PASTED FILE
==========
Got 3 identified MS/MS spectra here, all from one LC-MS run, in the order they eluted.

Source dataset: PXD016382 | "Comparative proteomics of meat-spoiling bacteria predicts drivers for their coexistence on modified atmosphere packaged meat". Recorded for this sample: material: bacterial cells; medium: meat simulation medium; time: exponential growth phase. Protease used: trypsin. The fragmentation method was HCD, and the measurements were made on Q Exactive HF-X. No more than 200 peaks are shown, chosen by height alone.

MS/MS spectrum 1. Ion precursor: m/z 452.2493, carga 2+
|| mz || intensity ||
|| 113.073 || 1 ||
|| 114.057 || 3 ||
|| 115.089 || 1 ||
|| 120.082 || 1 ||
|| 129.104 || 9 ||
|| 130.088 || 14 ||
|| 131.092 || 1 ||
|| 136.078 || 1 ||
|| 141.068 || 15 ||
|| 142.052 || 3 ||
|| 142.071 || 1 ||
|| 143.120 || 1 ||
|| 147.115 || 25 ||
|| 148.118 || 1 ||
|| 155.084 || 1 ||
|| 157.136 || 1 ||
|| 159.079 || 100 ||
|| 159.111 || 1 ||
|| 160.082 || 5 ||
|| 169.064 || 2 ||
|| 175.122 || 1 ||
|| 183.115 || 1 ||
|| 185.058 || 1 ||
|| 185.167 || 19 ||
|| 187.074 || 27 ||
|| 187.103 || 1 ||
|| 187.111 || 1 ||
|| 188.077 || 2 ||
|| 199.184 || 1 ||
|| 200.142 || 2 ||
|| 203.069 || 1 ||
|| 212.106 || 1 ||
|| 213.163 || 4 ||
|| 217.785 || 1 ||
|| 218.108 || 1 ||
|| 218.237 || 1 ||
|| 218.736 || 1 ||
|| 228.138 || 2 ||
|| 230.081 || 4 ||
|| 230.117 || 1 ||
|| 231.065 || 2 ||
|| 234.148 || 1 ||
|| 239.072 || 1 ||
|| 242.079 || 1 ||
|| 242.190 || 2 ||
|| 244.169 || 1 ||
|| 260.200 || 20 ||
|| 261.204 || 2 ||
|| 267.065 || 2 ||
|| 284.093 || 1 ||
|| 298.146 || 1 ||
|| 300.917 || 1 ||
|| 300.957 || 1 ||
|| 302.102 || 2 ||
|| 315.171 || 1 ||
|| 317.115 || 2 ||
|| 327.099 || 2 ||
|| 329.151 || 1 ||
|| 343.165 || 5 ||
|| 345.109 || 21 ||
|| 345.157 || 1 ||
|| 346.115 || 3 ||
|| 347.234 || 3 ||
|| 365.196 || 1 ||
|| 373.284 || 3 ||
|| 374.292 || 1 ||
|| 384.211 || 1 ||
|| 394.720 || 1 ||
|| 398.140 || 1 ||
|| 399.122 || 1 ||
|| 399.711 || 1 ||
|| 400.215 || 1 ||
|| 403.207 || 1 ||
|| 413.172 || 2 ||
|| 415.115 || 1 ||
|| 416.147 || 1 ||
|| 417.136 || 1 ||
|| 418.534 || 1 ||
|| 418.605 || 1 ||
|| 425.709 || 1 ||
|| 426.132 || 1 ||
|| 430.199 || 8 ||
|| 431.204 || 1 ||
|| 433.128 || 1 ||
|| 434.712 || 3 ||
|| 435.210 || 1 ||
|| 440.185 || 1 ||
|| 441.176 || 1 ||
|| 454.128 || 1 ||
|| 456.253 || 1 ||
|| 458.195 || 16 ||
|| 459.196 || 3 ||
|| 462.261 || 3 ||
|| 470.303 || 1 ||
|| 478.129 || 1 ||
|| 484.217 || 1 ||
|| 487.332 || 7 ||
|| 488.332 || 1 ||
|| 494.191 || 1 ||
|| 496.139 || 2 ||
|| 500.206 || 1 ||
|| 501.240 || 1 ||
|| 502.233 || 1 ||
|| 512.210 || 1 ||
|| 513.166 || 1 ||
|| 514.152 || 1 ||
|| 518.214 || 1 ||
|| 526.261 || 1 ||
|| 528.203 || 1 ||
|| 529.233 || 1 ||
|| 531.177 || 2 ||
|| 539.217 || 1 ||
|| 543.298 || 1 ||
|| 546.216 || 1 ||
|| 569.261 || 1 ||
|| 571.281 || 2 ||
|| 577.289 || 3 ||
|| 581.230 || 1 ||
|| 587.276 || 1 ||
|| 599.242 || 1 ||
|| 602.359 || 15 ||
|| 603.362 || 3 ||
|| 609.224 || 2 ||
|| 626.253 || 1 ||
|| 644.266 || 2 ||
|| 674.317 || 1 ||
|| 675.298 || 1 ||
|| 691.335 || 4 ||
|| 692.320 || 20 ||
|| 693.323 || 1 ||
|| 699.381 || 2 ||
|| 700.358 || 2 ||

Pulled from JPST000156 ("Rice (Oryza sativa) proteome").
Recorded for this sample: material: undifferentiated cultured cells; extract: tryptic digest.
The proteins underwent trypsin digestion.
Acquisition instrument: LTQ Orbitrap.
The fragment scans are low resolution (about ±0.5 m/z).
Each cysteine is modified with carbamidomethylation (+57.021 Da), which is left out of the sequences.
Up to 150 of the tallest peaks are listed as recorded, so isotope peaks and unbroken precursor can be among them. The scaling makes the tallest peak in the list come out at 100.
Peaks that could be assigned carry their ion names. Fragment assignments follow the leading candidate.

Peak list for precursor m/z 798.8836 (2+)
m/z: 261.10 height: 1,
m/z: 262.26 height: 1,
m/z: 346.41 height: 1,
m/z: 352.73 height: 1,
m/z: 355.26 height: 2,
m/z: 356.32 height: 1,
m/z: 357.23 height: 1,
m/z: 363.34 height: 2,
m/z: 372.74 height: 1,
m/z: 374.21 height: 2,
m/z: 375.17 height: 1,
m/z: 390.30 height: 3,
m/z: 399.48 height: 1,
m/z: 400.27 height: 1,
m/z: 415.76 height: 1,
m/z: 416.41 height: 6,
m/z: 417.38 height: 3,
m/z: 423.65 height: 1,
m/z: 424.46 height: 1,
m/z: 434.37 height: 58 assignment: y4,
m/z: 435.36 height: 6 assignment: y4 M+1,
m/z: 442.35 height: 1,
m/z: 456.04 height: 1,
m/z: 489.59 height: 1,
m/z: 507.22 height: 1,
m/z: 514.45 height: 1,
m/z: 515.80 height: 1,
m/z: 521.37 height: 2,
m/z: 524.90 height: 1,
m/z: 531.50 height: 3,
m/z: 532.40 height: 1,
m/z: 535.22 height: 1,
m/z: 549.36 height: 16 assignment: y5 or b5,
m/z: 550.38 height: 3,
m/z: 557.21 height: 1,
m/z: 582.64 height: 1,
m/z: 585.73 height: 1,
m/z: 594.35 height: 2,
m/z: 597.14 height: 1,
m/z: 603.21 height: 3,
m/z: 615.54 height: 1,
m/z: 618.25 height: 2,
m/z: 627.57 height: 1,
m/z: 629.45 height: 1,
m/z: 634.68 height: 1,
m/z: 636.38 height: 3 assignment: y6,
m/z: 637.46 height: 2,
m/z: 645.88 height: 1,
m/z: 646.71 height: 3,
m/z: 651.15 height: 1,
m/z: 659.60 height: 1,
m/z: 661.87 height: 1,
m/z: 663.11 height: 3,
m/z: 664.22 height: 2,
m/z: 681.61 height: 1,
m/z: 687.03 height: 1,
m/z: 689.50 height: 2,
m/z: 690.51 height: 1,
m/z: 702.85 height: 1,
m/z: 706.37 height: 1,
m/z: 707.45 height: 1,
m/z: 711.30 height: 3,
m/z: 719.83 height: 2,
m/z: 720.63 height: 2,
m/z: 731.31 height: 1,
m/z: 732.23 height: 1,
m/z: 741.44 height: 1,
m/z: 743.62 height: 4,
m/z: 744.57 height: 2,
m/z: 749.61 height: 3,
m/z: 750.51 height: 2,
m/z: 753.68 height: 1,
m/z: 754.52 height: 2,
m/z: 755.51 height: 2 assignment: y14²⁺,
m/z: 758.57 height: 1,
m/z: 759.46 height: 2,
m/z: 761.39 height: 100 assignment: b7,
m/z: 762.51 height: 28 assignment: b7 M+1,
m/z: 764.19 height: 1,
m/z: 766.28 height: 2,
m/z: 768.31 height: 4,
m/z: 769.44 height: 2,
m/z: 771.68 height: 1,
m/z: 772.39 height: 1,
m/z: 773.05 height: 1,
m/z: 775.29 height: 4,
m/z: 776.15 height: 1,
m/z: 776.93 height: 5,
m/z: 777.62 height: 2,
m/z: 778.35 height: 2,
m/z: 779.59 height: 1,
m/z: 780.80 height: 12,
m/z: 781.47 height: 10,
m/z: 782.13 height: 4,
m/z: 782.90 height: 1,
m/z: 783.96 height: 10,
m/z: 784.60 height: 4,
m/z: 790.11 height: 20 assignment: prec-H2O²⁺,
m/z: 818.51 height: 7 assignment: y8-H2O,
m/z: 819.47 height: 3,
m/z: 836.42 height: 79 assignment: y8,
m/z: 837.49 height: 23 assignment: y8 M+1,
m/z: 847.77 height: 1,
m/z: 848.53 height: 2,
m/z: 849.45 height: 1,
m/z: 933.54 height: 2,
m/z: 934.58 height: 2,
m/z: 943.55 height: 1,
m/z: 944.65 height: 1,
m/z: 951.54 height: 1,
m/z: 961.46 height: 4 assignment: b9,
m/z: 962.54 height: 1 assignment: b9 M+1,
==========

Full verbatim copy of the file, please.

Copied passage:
Got 3 identified MS/MS spectra here, all from one LC-MS run, in the order they eluted.

Source dataset: PXD016382 | "Comparative proteomics of meat-spoiling bacteria predicts drivers for their coexistence on modified atmosphere packaged meat". Recorded for this sample: material: bacterial cells; medium: meat simulation medium; time: exponential growth phase. Protease used: trypsin. The fragmentation method was HCD, and the measurements were made on Q Exactive HF-X. No more than 200 peaks are shown, chosen by height alone.

MS/MS spectrum 1. Ion precursor: m/z 452.2493, carga 2+
|| mz || intensity ||
|| 113.073 || 1 ||
|| 114.057 || 3 ||
|| 115.089 || 1 ||
|| 120.082 || 1 ||
|| 129.104 || 9 ||
|| 130.088 || 14 ||
|| 131.092 || 1 ||
|| 136.078 || 1 ||
|| 141.068 || 15 ||
|| 142.052 || 3 ||
|| 142.071 || 1 ||
|| 143.120 || 1 ||
|| 147.115 || 25 ||
|| 148.118 || 1 ||
|| 155.084 || 1 ||
|| 157.136 || 1 ||
|| 159.079 || 100 ||
|| 159.111 || 1 ||
|| 160.082 || 5 ||
|| 169.064 || 2 ||
|| 175.122 || 1 ||
|| 183.115 || 1 ||
|| 185.058 || 1 ||
|| 185.167 || 19 ||
|| 187.074 || 27 ||
|| 187.103 || 1 ||
|| 187.111 || 1 ||
|| 188.077 || 2 ||
|| 199.184 || 1 ||
|| 200.142 || 2 ||
|| 203.069 || 1 ||
|| 212.106 || 1 ||
|| 213.163 || 4 ||
|| 217.785 || 1 ||
|| 218.108 || 1 ||
|| 218.237 || 1 ||
|| 218.736 || 1 ||
|| 228.138 || 2 ||
|| 230.081 || 4 ||
|| 230.117 || 1 ||
|| 231.065 || 2 ||
|| 234.148 || 1 ||
|| 239.072 || 1 ||
|| 242.079 || 1 ||
|| 242.190 || 2 ||
|| 244.169 || 1 ||
|| 260.200 || 20 ||
|| 261.204 || 2 ||
|| 267.065 || 2 ||
|| 284.093 || 1 ||
|| 298.146 || 1 ||
|| 300.917 || 1 ||
|| 300.957 || 1 ||
|| 302.102 || 2 ||
|| 315.171 || 1 ||
|| 317.115 || 2 ||
|| 327.099 || 2 ||
|| 329.151 || 1 ||
|| 343.165 || 5 ||
|| 345.109 || 21 ||
|| 345.157 || 1 ||
|| 346.115 || 3 ||
|| 347.234 || 3 ||
|| 365.196 || 1 ||
|| 373.284 || 3 ||
|| 374.292 || 1 ||
|| 384.211 || 1 ||
|| 394.720 || 1 ||
|| 398.140 || 1 ||
|| 399.122 || 1 ||
|| 399.711 || 1 ||
|| 400.215 || 1 ||
|| 403.207 || 1 ||
|| 413.172 || 2 ||
|| 415.115 || 1 ||
|| 416.147 || 1 ||
|| 417.136 || 1 ||
|| 418.534 || 1 ||
|| 418.605 || 1 ||
|| 425.709 || 1 ||
|| 426.132 || 1 ||
|| 430.199 || 8 ||
|| 431.204 || 1 ||
|| 433.128 || 1 ||
|| 434.712 || 3 ||
|| 435.210 || 1 ||
|| 440.185 || 1 ||
|| 441.176 || 1 ||
|| 454.128 || 1 ||
|| 456.253 || 1 ||
|| 458.195 || 16 ||
|| 459.196 || 3 ||
|| 462.261 || 3 ||
|| 470.303 || 1 ||
|| 478.129 || 1 ||
|| 484.217 || 1 ||
|| 487.332 || 7 ||
|| 488.332 || 1 ||
|| 494.191 || 1 ||
|| 496.139 || 2 ||
|| 500.206 || 1 ||
|| 501.240 || 1 ||
|| 502.233 || 1 ||
|| 512.210 || 1 ||
|| 513.166 || 1 ||
|| 514.152 || 1 ||
|| 518.214 || 1 ||
|| 526.261 || 1 ||
|| 528.203 || 1 ||
|| 529.233 || 1 ||
|| 531.177 || 2 ||
|| 539.217 || 1 ||
|| 543.298 || 1 ||
|| 546.216 || 1 ||
|| 569.261 || 1 ||
|| 571.281 || 2 ||
|| 577.289 || 3 ||
|| 581.230 || 1 ||
|| 587.276 || 1 ||
|| 599.242 || 1 ||
|| 602.359 || 15 ||
|| 603.362 || 3 ||
|| 609.224 || 2 ||
|| 626.253 || 1 ||
|| 644.266 || 2 ||
|| 674.317 || 1 ||
|| 675.298 || 1 ||
|| 691.335 || 4 ||
|| 692.320 || 20 ||
|| 693.323 || 1 ||
|| 699.381 || 2 ||
|| 700.358 || 2 ||

Pulled from JPST000156 ("Rice (Oryza sativa) proteome").
Recorded for this sample: material: undifferentiated cultured cells; extract: tryptic digest.
The proteins underwent trypsin digestion.
Acquisition instrument: LTQ Orbitrap.
The fragment scans are low resolution (about ±0.5 m/z).
Each cysteine is modified with carbamidomethylation (+57.021 Da), which is left out of the sequences.
Up to 150 of the tallest peaks are listed as recorded, so isotope peaks and unbroken precursor can be among them. The scaling makes the tallest peak in the list come out at 100.
Peaks that could be assigned carry their ion names. Fragment assignments follow the leading candidate.

Peak list for precursor m/z 798.8836 (2+)
m/z: 261.10 height: 1,
m/z: 262.26 height: 1,
m/z: 346.41 height: 1,
m/z: 352.73 height: 1,
m/z: 355.26 height: 2,
m/z: 356.32 height: 1,
m/z: 357.23 height: 1,
m/z: 363.34 height: 2,
m/z: 372.74 height: 1,
m/z: 374.21 height: 2,
m/z: 375.17 height: 1,
m/z: 390.30 height: 3,
m/z: 399.48 height: 1,
m/z: 400.27 height: 1,
m/z: 415.76 height: 1,
m/z: 416.41 height: 6,
m/z: 417.38 height: 3,
m/z: 423.65 height: 1,
m/z: 424.46 height: 1,
m/z: 434.37 height: 58 assignment: y4,
m/z: 435.36 height: 6 assignment: y4 M+1,
m/z: 442.35 height: 1,
m/z: 456.04 height: 1,
m/z: 489.59 height: 1,
m/z: 507.22 height: 1,
m/z: 514.45 height: 1,
m/z: 515.80 height: 1,
m/z: 521.37 height: 2,
m/z: 524.90 height: 1,
m/z: 531.50 height: 3,
m/z: 532.40 height: 1,
m/z: 535.22 height: 1,
m/z: 549.36 height: 16 assignment: y5 or b5,
m/z: 550.38 height: 3,
m/z: 557.21 height: 1,
m/z: 582.64 height: 1,
m/z: 585.73 height: 1,
m/z: 594.35 height: 2,
m/z: 597.14 height: 1,
m/z: 603.21 height: 3,
m/z: 615.54 height: 1,
m/z: 618.25 height: 2,
m/z: 627.57 height: 1,
m/z: 629.45 height: 1,
m/z: 634.68 height: 1,
m/z: 636.38 height: 3 assignment: y6,
m/z: 637.46 height: 2,
m/z: 645.88 height: 1,
m/z: 646.71 height: 3,
m/z: 651.15 height: 1,
m/z: 659.60 height: 1,
m/z: 661.87 height: 1,
m/z: 663.11 height: 3,
m/z: 664.22 height: 2,
m/z: 681.61 height: 1,
m/z: 687.03 height: 1,
m/z: 689.50 height: 2,
m/z: 690.51 height: 1,
m/z: 702.85 height: 1,
m/z: 706.37 height: 1,
m/z: 707.45 height: 1,
m/z: 711.30 height: 3,
m/z: 719.83 height: 2,
m/z: 720.63 height: 2,
m/z: 731.31 height: 1,
m/z: 732.23 height: 1,
m/z: 741.44 height: 1,
m/z: 743.62 height: 4,
m/z: 744.57 height: 2,
m/z: 749.61 height: 3,
m/z: 750.51 height: 2,
m/z: 753.68 height: 1,
m/z: 754.52 height: 2,
m/z: 755.51 height: 2 assignment: y14²⁺,
m/z: 758.57 height: 1,
m/z: 759.46 height: 2,
m/z: 761.39 height: 100 assignment: b7,
m/z: 762.51 height: 28 assignment: b7 M+1,
m/z: 764.19 height: 1,
m/z: 766.28 height: 2,
m/z: 768.31 height: 4,
m/z: 769.44 height: 2,
m/z: 771.68 height: 1,
m/z: 772.39 height: 1,
m/z: 773.05 height: 1,
m/z: 775.29 height: 4,
m/z: 776.15 height: 1,
m/z: 776.93 height: 5,
m/z: 777.62 height: 2,
m/z: 778.35 height: 2,
m/z: 779.59 height: 1,
m/z: 780.80 height: 12,
m/z: 781.47 height: 10,
m/z: 782.13 height: 4,
m/z: 782.90 height: 1,
m/z: 783.96 height: 10,
m/z: 784.60 height: 4,
m/z: 790.11 height: 20 assignment: prec-H2O²⁺,
m/z: 818.51 height: 7 assignment: y8-H2O,
m/z: 819.47 height: 3,
m/z: 836.42 height: 79 assignment: y8,
m/z: 837.49 height: 23 assignment: y8 M+1,
m/z: 847.77 height: 1,
m/z: 848.53 height: 2,
m/z: 849.45 height: 1,
m/z: 933.54 height: 2,
m/z: 934.58 height: 2,
m/z: 943.55 height: 1,
m/z: 944.65 height: 1,
m/z: 951.54 height: 1,
m/z: 961.46 height: 4 assignment: b9,
m/z: 962.54 height: 1 assignment: b9 M+1,